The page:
March 12, 2020 / 2:19 PM / 17 days ago

South Africa's Sasol set for worst week yet as oil crash speeds investor flight

    * Sasol shares down 80% this week 
    * Stock set for worst week since listing in 1989
    * Market cap falls by $4.8 bln 
    * Oil crash compounds worries over debt, project delay

    By Helen Reid
    JOHANNESBURG, March 12 (Reuters) - An oil price crash has
wiped 79 billion Rand ($4.8 billion) off the market value of
South African petrochemicals group Sasol, adding to the
government's difficulties in shoring up business confidence as
giant state-backed companies flounder.  
    Sasol shares hit a 21-year low on Thursday - falling 42% by
1400 GMT and bringing losses this week to 80% - as oil prices
plunged.
    Barring a significant recovery, this will be Sasol's worst
week since listing in September 1989. 
    The destruction of value at one of South Africa's biggest
companies is another problem for a government grappling with a
heavily-indebted state power company and airline. 
    Sasol is not a state-run company, but its top two
shareholders are state agencies, which jointly hold a nearly
quarter share.
    The top shareholder, state asset manager the Public
Investment Corporation has, a 15.05% stake, while local
development finance institution Industrial Development
Corporation holds 8.53%, according to Refinitiv Eikon. 
    Stocks with exposure to oil markets dived everywhere on
Monday as crude prices suffered their biggest daily sell-off
since the 1991 Gulf War, dropping 25% after top producers Saudi
Arabia and Russia began a price war that threatened to leave oil
markets overwhelmed with supply.
    Sasol shares were already fragile after the company reported
late last month that half-year profits plunged because of
problems at its Lake Charles Chemicals project (LCCP), an ethane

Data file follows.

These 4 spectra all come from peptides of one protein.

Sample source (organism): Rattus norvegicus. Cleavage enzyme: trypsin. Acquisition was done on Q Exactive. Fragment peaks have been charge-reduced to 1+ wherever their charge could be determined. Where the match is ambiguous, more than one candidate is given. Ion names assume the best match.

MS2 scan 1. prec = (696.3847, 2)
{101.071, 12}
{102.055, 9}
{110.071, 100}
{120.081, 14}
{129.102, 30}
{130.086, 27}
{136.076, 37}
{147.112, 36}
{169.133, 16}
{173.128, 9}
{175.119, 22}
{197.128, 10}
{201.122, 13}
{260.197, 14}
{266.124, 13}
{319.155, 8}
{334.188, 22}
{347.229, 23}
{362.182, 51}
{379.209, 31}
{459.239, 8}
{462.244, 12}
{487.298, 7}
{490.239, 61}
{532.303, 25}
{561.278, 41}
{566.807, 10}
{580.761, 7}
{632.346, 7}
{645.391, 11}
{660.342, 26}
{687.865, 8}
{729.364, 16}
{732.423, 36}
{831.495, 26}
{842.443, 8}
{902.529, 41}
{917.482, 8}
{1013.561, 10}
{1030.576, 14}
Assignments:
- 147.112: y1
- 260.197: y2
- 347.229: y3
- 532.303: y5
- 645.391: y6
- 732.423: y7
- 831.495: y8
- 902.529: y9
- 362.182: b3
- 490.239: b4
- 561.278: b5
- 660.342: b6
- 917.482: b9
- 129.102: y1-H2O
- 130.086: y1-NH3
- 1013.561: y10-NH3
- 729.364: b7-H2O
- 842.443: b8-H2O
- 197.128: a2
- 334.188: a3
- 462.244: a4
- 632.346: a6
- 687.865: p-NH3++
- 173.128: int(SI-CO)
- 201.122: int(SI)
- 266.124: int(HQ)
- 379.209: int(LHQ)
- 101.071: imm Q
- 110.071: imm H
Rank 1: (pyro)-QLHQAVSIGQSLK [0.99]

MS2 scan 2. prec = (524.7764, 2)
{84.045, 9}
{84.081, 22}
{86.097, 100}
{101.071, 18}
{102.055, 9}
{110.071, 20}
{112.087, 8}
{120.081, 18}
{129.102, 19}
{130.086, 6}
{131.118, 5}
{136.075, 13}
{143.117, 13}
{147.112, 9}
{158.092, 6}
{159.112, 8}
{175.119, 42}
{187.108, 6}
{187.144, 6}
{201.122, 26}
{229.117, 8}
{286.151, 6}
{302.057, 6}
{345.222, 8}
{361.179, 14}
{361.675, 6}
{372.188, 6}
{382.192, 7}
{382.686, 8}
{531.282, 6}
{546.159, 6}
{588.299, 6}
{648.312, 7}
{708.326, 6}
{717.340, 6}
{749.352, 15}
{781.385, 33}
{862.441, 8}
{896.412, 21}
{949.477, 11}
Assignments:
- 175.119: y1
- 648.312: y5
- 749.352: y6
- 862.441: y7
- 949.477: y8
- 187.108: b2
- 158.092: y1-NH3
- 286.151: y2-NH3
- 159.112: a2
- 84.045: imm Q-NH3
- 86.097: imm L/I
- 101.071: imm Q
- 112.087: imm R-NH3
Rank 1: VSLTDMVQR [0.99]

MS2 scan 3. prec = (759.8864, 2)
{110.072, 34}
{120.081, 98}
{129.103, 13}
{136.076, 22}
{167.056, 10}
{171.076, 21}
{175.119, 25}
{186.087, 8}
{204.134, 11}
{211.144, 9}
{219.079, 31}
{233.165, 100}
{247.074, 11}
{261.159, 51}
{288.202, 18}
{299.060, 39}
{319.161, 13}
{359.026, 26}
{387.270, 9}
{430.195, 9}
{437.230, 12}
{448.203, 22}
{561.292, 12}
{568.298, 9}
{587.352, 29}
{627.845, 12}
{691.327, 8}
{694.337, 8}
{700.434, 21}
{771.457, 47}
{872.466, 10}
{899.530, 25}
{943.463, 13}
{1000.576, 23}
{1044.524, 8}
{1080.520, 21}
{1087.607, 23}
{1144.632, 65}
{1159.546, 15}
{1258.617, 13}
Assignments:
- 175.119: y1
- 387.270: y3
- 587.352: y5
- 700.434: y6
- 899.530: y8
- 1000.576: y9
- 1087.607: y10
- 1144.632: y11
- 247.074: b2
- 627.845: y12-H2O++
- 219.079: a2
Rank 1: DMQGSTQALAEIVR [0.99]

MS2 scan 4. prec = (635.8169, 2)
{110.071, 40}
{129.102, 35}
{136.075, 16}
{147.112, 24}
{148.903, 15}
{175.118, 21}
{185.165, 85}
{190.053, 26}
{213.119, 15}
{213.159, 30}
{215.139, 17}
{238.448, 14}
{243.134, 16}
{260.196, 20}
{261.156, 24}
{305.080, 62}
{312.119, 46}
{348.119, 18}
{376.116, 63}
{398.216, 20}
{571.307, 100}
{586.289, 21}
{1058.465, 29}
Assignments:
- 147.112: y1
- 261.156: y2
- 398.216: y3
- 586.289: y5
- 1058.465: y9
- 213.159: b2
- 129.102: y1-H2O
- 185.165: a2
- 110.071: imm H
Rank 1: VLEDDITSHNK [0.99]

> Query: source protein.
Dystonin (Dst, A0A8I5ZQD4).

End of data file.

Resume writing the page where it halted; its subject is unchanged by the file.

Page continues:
cracker project in Louisiana.
    The U.S. facility is costing billions of dollars more than
initial estimates.
    The oil price crash added momentum to the selling as
investors grew concerned about the company's debt burden. Oil
prices slid another 5% on Thursday.
    "If this environment persists for an extended period of
time, it is likely that Sasol will need to both raise new equity
and accelerate its asset sales programme to repay debt,"
Prudential, the fourth biggest shareholder, wrote in a market
comment dated March 9.
    A Sasol spokesman did not immediately respond to Reuters'
request for comment.
    Sasol, which is the world's biggest maker of motor fuel from
coal, said in Februrary that its gearing - net debt to EBITDA -
stood at 2.9 times, below the maximum of 3.5 times allowed under
its bank covenants. 
    "With the oil price collapsing, it's eroded the margin they
were expecting on the        project," said an investor who sold
his Sasol shares on Monday. 
    Shares in the company were last trading at 30.9 Rand - a 95%
decline from their level just 18 months ago. 
 
 
 
    
 (Reporting by Helen Reid; Additional reporting by Tanisha
Heiberg and Emma Rumney; editing by Olivia Kumwenda-Mtambo and
Barbara Lewis)
  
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